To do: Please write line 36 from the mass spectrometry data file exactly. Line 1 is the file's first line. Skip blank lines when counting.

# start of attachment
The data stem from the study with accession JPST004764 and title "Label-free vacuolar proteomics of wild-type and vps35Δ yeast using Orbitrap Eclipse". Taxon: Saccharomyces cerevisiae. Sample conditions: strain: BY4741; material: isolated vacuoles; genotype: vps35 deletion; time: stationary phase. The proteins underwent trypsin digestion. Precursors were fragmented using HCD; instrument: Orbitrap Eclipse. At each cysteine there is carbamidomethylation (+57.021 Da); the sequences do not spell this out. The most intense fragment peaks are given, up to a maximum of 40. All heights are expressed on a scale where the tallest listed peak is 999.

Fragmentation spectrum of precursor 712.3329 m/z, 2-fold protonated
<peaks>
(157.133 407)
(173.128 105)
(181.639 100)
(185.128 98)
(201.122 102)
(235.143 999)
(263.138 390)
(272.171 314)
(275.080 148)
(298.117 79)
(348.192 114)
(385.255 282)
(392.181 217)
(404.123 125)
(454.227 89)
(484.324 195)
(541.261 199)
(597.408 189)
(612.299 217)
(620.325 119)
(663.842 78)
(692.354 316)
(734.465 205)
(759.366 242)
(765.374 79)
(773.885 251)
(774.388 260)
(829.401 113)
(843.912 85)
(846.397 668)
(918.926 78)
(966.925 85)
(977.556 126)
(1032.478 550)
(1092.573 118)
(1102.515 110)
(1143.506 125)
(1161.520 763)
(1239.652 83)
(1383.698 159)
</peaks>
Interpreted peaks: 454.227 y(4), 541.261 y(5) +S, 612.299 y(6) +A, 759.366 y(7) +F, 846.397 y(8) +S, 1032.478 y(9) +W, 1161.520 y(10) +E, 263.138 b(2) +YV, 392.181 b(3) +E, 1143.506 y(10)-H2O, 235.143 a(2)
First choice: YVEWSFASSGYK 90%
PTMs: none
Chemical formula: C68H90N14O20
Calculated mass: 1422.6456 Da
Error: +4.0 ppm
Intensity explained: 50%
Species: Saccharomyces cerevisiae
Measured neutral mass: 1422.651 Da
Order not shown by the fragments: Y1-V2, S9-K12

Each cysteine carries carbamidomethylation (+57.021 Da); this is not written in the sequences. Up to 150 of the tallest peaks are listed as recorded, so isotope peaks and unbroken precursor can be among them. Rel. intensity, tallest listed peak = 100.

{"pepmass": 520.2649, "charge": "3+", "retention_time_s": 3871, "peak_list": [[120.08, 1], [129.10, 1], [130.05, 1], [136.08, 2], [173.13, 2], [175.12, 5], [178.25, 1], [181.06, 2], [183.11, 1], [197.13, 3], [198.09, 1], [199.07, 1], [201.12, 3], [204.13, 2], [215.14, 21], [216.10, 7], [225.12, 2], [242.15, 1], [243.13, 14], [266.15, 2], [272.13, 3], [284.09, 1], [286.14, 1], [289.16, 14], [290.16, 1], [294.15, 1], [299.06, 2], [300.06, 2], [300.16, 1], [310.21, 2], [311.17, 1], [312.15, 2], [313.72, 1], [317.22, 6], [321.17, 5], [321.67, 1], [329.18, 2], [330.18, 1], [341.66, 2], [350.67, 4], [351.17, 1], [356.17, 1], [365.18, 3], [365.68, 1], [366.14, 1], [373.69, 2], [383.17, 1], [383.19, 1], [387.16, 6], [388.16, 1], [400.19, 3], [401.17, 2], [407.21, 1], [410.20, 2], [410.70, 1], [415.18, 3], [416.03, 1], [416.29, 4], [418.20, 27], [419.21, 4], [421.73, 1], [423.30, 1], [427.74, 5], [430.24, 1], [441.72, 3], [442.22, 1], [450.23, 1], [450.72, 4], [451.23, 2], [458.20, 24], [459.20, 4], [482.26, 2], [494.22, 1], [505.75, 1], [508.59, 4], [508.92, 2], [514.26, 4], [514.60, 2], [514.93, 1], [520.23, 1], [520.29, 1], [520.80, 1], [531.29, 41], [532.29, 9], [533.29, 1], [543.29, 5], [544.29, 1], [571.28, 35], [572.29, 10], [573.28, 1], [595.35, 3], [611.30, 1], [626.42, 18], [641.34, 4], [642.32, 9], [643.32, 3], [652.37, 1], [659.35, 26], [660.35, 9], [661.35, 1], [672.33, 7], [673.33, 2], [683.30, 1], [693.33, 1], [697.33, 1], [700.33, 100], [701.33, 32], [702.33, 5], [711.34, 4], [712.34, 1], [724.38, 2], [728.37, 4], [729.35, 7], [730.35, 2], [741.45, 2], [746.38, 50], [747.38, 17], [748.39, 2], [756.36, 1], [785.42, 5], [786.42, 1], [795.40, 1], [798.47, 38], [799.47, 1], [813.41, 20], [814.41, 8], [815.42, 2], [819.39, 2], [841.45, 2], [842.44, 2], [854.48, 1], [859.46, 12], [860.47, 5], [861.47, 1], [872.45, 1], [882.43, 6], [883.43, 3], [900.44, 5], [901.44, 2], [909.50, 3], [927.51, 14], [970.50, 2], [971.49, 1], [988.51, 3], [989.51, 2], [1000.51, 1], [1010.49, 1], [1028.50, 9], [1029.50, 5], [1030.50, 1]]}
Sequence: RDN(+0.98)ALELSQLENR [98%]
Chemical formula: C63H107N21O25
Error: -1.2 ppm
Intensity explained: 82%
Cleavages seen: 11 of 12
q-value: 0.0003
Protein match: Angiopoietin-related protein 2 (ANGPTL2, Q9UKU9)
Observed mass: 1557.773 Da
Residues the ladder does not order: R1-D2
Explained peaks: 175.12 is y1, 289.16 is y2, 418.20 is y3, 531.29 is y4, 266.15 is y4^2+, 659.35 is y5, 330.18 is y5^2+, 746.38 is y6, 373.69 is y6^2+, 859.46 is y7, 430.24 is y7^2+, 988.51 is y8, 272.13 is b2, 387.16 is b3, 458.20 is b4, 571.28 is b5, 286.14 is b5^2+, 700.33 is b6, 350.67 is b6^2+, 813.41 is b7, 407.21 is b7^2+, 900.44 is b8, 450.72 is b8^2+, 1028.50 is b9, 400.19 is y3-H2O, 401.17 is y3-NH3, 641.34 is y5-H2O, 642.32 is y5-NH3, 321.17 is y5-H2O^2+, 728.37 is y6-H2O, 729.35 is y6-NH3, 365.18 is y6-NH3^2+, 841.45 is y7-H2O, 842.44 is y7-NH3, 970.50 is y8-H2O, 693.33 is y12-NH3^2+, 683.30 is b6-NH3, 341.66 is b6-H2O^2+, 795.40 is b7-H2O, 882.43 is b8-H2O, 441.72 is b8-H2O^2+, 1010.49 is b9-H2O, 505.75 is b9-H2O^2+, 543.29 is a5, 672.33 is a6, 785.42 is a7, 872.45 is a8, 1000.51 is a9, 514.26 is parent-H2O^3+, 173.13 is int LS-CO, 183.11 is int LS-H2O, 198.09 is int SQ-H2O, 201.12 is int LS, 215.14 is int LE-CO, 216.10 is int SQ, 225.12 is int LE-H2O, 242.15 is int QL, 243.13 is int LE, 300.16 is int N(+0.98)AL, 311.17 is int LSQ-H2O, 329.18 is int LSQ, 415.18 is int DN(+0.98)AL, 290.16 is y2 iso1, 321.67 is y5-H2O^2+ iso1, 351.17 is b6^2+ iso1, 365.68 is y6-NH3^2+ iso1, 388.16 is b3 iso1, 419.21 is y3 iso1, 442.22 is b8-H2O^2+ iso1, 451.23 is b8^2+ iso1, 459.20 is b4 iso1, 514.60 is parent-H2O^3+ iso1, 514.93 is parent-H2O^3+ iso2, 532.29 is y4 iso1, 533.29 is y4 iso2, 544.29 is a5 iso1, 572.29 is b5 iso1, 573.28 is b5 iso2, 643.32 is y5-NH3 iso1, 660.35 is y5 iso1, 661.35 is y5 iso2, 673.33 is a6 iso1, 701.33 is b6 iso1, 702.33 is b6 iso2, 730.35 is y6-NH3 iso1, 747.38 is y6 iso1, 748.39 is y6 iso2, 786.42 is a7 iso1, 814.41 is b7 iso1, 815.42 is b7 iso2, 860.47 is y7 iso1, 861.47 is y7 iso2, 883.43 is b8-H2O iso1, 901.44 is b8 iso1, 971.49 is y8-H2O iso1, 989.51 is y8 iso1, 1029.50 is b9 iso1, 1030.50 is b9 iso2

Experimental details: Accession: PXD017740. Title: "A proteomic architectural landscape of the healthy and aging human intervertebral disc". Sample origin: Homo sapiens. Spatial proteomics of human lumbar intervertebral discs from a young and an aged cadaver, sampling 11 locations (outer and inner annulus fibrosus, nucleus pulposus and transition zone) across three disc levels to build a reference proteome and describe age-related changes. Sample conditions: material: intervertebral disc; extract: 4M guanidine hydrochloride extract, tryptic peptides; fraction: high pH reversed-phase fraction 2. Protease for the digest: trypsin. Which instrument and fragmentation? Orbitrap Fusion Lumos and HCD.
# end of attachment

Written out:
(977.556 126)